Betrayal in the art world of the Central African Republic

Following the banning of the film “Nous, étudiants ! ” (“We, students ! ”) by Rafiki Fariala, art is in danger in the Central African Republic.

I am flabbergasted and deeply upset learning about the complete silence among Central African artists following the ban on the film.

“Nous, étudians ! ”, a film that depicts the realities of student life on the Bangui campus, has been banned by the authorities. What is the logical explanation for this ban? According to the Central African authorities, the content of this film incites hatred. The Minister of Arts and Culture suggested on Radio Ndeke-Luka, a Central African radio station, that the director of the film, Rafiki Fariala, should have consulted her and her technical team before making the film.

This statement leaves me perplexed and also leads me to question myself as an artist. Is art no longer considered a work of the mind, emanating from creativity, to be subjected to an analysis no other than that of its inventor? How does artistically denouncing the evils that undermine an entire student population become synonymous with incitement to hatred? Or, by prohibiting the broadcasting of this film, are our authorities not demonstrating their desire to keep us ignorant and in a precarious and violent situation?

If our authorities think that the realities described in this film seek to discredit the current government, they are wrong. The realities shown in the film exist already for a long time. Therefore, the mismanagement at the university cannot be blamed on the current government only, although the current authorities could have done something about it.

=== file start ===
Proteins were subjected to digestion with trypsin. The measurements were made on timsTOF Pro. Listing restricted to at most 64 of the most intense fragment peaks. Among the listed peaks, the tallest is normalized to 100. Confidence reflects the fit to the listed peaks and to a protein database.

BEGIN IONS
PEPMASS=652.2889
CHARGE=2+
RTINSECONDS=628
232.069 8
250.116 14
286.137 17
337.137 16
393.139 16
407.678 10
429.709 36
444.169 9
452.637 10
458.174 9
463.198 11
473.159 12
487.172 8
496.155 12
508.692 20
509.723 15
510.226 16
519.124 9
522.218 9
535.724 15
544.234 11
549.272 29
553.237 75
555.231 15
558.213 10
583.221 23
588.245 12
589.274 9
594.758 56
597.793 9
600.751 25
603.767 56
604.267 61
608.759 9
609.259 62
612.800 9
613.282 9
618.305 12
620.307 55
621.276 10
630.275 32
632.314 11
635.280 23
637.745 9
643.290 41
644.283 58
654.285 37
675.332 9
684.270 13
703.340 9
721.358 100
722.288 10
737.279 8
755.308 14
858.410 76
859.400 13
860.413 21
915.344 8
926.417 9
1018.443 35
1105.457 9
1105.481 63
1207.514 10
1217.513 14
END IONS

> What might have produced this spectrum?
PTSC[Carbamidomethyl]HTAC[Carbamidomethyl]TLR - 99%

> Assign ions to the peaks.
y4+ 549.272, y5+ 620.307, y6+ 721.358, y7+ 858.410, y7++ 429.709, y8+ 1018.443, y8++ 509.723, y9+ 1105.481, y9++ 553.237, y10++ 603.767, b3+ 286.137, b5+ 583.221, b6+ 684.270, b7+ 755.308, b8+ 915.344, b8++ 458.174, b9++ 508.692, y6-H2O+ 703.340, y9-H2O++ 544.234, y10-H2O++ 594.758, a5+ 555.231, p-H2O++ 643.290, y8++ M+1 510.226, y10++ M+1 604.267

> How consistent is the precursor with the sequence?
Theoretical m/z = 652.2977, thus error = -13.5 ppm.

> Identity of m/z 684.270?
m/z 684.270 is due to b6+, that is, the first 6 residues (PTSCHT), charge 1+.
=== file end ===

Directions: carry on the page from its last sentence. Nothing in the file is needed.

By banning this film, our authorities have attracted a large public curiosity. They have unwillingly promoted this work.

In a patriotic sense, we wish to tell our authorities that this film reflects the reality of our society and should not be a victim of  any censorship. They should therefore reconsider their decision to ban the film.

Be that as it may, we are much more shocked by the silence in the Central African artistic milieu than by the censorship of the film itself. How should we understand the fact that these artists remain silent when a work of art is subject to purely political censorship?

Oftentimes, artists are the first to be indignant, to vocalise in multiple ways their critique a situation in which an art work is endangered and to show their support for the artist that is being censored. This time there is a serious lack of solidarity among artists. It is all the more remarkable in a rather unstable political environment such as that of CAR, because tomorrow it could be another artist whose work is boycotted.

It is a pity that in CAR, artists have forgotten their role in society. Their works as well as their personalities are often (mis)used for political ends as for instance in electoral campaigns and those aimed at social cohesion between Christians and Muslims.
But when their works denounce the evils that plague society, they suddenly become victims of censorship.

I can only say to our artists that their silence, in the face of the unjustified censorship of an art work, is as complicit as the destruction of this nation by those who are in power. Art has always had a dominating power. So don’t let these politicians dominate you, dear artists.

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